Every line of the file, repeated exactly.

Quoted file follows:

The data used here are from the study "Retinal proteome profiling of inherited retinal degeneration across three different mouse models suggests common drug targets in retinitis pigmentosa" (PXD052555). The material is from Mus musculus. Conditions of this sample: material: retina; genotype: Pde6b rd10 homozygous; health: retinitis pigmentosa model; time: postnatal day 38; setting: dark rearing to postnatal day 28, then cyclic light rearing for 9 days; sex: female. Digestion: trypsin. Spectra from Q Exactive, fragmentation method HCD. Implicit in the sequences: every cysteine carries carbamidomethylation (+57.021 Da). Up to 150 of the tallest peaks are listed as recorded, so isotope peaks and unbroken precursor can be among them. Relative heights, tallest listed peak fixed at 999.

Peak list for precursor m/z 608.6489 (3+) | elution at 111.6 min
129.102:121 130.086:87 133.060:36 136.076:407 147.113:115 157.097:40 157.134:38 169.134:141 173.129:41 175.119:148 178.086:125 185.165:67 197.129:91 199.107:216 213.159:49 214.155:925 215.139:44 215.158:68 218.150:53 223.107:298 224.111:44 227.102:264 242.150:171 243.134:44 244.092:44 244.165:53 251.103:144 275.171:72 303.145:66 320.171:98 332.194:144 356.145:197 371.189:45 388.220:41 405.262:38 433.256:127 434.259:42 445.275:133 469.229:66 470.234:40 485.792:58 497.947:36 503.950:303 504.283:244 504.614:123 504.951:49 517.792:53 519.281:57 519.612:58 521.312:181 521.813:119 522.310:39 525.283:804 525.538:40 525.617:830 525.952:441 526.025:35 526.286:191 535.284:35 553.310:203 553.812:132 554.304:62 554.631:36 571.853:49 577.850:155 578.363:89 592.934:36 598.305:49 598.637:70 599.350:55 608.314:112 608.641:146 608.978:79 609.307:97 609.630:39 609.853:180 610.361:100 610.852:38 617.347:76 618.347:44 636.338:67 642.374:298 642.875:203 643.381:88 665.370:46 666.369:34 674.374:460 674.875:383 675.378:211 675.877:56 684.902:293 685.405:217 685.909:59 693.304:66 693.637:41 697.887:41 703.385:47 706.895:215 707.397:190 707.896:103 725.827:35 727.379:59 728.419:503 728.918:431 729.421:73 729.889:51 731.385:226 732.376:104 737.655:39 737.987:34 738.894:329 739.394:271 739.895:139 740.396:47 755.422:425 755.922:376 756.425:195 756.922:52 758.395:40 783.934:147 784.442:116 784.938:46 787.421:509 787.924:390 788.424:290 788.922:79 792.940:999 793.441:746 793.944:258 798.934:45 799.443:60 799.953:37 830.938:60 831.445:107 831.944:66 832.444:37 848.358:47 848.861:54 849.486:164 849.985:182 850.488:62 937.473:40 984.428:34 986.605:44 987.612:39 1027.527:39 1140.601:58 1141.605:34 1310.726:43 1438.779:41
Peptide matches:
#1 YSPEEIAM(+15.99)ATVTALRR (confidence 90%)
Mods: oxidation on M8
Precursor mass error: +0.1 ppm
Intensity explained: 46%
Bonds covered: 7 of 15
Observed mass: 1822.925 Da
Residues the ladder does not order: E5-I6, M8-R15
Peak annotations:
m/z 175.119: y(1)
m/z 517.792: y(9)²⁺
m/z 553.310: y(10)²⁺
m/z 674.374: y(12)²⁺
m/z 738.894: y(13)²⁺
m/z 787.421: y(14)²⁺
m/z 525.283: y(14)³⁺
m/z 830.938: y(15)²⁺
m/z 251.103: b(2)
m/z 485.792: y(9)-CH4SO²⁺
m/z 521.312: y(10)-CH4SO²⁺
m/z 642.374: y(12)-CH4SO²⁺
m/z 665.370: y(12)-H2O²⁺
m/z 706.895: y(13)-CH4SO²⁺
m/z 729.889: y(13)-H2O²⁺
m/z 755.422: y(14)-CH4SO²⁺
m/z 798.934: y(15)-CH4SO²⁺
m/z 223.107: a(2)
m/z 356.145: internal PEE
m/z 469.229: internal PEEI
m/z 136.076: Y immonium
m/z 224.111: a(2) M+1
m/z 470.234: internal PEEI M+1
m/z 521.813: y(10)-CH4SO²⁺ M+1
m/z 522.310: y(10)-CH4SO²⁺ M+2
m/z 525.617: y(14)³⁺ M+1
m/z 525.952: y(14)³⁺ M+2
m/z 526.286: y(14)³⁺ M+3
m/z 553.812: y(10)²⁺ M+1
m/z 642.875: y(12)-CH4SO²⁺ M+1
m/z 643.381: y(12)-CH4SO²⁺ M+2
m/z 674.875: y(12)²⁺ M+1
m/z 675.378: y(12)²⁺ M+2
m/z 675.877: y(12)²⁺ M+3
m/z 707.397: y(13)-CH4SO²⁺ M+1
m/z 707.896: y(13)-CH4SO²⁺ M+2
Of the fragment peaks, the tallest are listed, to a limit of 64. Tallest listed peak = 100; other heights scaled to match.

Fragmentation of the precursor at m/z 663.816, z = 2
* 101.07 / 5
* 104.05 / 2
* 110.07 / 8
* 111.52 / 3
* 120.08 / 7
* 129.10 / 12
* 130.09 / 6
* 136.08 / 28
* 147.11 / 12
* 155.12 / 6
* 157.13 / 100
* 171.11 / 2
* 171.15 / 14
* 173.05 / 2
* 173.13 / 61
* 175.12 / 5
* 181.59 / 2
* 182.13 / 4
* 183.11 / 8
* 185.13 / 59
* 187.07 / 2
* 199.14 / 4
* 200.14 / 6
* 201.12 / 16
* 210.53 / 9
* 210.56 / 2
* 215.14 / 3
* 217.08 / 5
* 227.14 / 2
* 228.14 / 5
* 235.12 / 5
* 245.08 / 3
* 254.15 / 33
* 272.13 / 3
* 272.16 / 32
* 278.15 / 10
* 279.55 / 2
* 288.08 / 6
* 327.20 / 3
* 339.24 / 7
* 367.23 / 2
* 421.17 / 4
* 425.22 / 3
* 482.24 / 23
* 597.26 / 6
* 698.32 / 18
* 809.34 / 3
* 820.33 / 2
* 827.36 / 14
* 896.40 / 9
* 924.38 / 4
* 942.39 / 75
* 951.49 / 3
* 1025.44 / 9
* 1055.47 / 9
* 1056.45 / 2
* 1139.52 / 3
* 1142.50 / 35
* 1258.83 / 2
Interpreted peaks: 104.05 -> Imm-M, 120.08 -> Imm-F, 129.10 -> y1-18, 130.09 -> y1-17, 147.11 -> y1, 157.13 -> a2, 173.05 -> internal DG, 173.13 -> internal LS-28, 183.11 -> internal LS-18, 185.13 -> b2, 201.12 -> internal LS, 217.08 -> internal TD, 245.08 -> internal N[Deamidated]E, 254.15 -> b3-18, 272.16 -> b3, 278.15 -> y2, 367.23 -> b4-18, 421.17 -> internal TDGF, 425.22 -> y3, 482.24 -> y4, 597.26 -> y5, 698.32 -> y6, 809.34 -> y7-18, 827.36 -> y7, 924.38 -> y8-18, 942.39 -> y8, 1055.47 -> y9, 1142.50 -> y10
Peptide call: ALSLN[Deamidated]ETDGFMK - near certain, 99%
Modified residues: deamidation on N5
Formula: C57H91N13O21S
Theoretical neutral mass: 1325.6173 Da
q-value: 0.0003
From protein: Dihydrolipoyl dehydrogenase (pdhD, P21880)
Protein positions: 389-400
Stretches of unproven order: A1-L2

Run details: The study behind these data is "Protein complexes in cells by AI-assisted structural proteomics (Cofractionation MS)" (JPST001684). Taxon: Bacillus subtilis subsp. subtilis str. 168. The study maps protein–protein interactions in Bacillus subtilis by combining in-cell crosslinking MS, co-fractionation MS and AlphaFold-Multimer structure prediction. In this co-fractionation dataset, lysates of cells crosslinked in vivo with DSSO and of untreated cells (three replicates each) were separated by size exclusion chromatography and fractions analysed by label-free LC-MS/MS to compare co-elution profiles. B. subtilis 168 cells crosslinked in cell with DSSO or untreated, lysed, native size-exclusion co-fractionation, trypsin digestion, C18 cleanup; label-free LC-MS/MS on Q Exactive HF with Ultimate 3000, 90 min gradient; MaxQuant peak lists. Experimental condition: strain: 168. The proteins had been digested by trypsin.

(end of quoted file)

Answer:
The data used here are from the study "Retinal proteome profiling of inherited retinal degeneration across three different mouse models suggests common drug targets in retinitis pigmentosa" (PXD052555). The material is from Mus musculus. Conditions of this sample: material: retina; genotype: Pde6b rd10 homozygous; health: retinitis pigmentosa model; time: postnatal day 38; setting: dark rearing to postnatal day 28, then cyclic light rearing for 9 days; sex: female. Digestion: trypsin. Spectra from Q Exactive, fragmentation method HCD. Implicit in the sequences: every cysteine carries carbamidomethylation (+57.021 Da). Up to 150 of the tallest peaks are listed as recorded, so isotope peaks and unbroken precursor can be among them. Relative heights, tallest listed peak fixed at 999.

Peak list for precursor m/z 608.6489 (3+) | elution at 111.6 min
129.102:121 130.086:87 133.060:36 136.076:407 147.113:115 157.097:40 157.134:38 169.134:141 173.129:41 175.119:148 178.086:125 185.165:67 197.129:91 199.107:216 213.159:49 214.155:925 215.139:44 215.158:68 218.150:53 223.107:298 224.111:44 227.102:264 242.150:171 243.134:44 244.092:44 244.165:53 251.103:144 275.171:72 303.145:66 320.171:98 332.194:144 356.145:197 371.189:45 388.220:41 405.262:38 433.256:127 434.259:42 445.275:133 469.229:66 470.234:40 485.792:58 497.947:36 503.950:303 504.283:244 504.614:123 504.951:49 517.792:53 519.281:57 519.612:58 521.312:181 521.813:119 522.310:39 525.283:804 525.538:40 525.617:830 525.952:441 526.025:35 526.286:191 535.284:35 553.310:203 553.812:132 554.304:62 554.631:36 571.853:49 577.850:155 578.363:89 592.934:36 598.305:49 598.637:70 599.350:55 608.314:112 608.641:146 608.978:79 609.307:97 609.630:39 609.853:180 610.361:100 610.852:38 617.347:76 618.347:44 636.338:67 642.374:298 642.875:203 643.381:88 665.370:46 666.369:34 674.374:460 674.875:383 675.378:211 675.877:56 684.902:293 685.405:217 685.909:59 693.304:66 693.637:41 697.887:41 703.385:47 706.895:215 707.397:190 707.896:103 725.827:35 727.379:59 728.419:503 728.918:431 729.421:73 729.889:51 731.385:226 732.376:104 737.655:39 737.987:34 738.894:329 739.394:271 739.895:139 740.396:47 755.422:425 755.922:376 756.425:195 756.922:52 758.395:40 783.934:147 784.442:116 784.938:46 787.421:509 787.924:390 788.424:290 788.922:79 792.940:999 793.441:746 793.944:258 798.934:45 799.443:60 799.953:37 830.938:60 831.445:107 831.944:66 832.444:37 848.358:47 848.861:54 849.486:164 849.985:182 850.488:62 937.473:40 984.428:34 986.605:44 987.612:39 1027.527:39 1140.601:58 1141.605:34 1310.726:43 1438.779:41
Peptide matches:
#1 YSPEEIAM(+15.99)ATVTALRR (confidence 90%)
Mods: oxidation on M8
Precursor mass error: +0.1 ppm
Intensity explained: 46%
Bonds covered: 7 of 15
Observed mass: 1822.925 Da
Residues the ladder does not order: E5-I6, M8-R15
Peak annotations:
m/z 175.119: y(1)
m/z 517.792: y(9)²⁺
m/z 553.310: y(10)²⁺
m/z 674.374: y(12)²⁺
m/z 738.894: y(13)²⁺
m/z 787.421: y(14)²⁺
m/z 525.283: y(14)³⁺
m/z 830.938: y(15)²⁺
m/z 251.103: b(2)
m/z 485.792: y(9)-CH4SO²⁺
m/z 521.312: y(10)-CH4SO²⁺
m/z 642.374: y(12)-CH4SO²⁺
m/z 665.370: y(12)-H2O²⁺
m/z 706.895: y(13)-CH4SO²⁺
m/z 729.889: y(13)-H2O²⁺
m/z 755.422: y(14)-CH4SO²⁺
m/z 798.934: y(15)-CH4SO²⁺
m/z 223.107: a(2)
m/z 356.145: internal PEE
m/z 469.229: internal PEEI
m/z 136.076: Y immonium
m/z 224.111: a(2) M+1
m/z 470.234: internal PEEI M+1
m/z 521.813: y(10)-CH4SO²⁺ M+1
m/z 522.310: y(10)-CH4SO²⁺ M+2
m/z 525.617: y(14)³⁺ M+1
m/z 525.952: y(14)³⁺ M+2
m/z 526.286: y(14)³⁺ M+3
m/z 553.812: y(10)²⁺ M+1
m/z 642.875: y(12)-CH4SO²⁺ M+1
m/z 643.381: y(12)-CH4SO²⁺ M+2
m/z 674.875: y(12)²⁺ M+1
m/z 675.378: y(12)²⁺ M+2
m/z 675.877: y(12)²⁺ M+3
m/z 707.397: y(13)-CH4SO²⁺ M+1
m/z 707.896: y(13)-CH4SO²⁺ M+2
Of the fragment peaks, the tallest are listed, to a limit of 64. Tallest listed peak = 100; other heights scaled to match.

Fragmentation of the precursor at m/z 663.816, z = 2
* 101.07 / 5
* 104.05 / 2
* 110.07 / 8
* 111.52 / 3
* 120.08 / 7
* 129.10 / 12
* 130.09 / 6
* 136.08 / 28
* 147.11 / 12
* 155.12 / 6
* 157.13 / 100
* 171.11 / 2
* 171.15 / 14
* 173.05 / 2
* 173.13 / 61
* 175.12 / 5
* 181.59 / 2
* 182.13 / 4
* 183.11 / 8
* 185.13 / 59
* 187.07 / 2
* 199.14 / 4
* 200.14 / 6
* 201.12 / 16
* 210.53 / 9
* 210.56 / 2
* 215.14 / 3
* 217.08 / 5
* 227.14 / 2
* 228.14 / 5
* 235.12 / 5
* 245.08 / 3
* 254.15 / 33
* 272.13 / 3
* 272.16 / 32
* 278.15 / 10
* 279.55 / 2
* 288.08 / 6
* 327.20 / 3
* 339.24 / 7
* 367.23 / 2
* 421.17 / 4
* 425.22 / 3
* 482.24 / 23
* 597.26 / 6
* 698.32 / 18
* 809.34 / 3
* 820.33 / 2
* 827.36 / 14
* 896.40 / 9
* 924.38 / 4
* 942.39 / 75
* 951.49 / 3
* 1025.44 / 9
* 1055.47 / 9
* 1056.45 / 2
* 1139.52 / 3
* 1142.50 / 35
* 1258.83 / 2
Interpreted peaks: 104.05 -> Imm-M, 120.08 -> Imm-F, 129.10 -> y1-18, 130.09 -> y1-17, 147.11 -> y1, 157.13 -> a2, 173.05 -> internal DG, 173.13 -> internal LS-28, 183.11 -> internal LS-18, 185.13 -> b2, 201.12 -> internal LS, 217.08 -> internal TD, 245.08 -> internal N[Deamidated]E, 254.15 -> b3-18, 272.16 -> b3, 278.15 -> y2, 367.23 -> b4-18, 421.17 -> internal TDGF, 425.22 -> y3, 482.24 -> y4, 597.26 -> y5, 698.32 -> y6, 809.34 -> y7-18, 827.36 -> y7, 924.38 -> y8-18, 942.39 -> y8, 1055.47 -> y9, 1142.50 -> y10
Peptide call: ALSLN[Deamidated]ETDGFMK - near certain, 99%
Modified residues: deamidation on N5
Formula: C57H91N13O21S
Theoretical neutral mass: 1325.6173 Da
q-value: 0.0003
From protein: Dihydrolipoyl dehydrogenase (pdhD, P21880)
Protein positions: 389-400
Stretches of unproven order: A1-L2

Run details: The study behind these data is "Protein complexes in cells by AI-assisted structural proteomics (Cofractionation MS)" (JPST001684). Taxon: Bacillus subtilis subsp. subtilis str. 168. The study maps protein–protein interactions in Bacillus subtilis by combining in-cell crosslinking MS, co-fractionation MS and AlphaFold-Multimer structure prediction. In this co-fractionation dataset, lysates of cells crosslinked in vivo with DSSO and of untreated cells (three replicates each) were separated by size exclusion chromatography and fractions analysed by label-free LC-MS/MS to compare co-elution profiles. B. subtilis 168 cells crosslinked in cell with DSSO or untreated, lysed, native size-exclusion co-fractionation, trypsin digestion, C18 cleanup; label-free LC-MS/MS on Q Exactive HF with Ultimate 3000, 90 min gradient; MaxQuant peak lists. Experimental condition: strain: 168. The proteins had been digested by trypsin.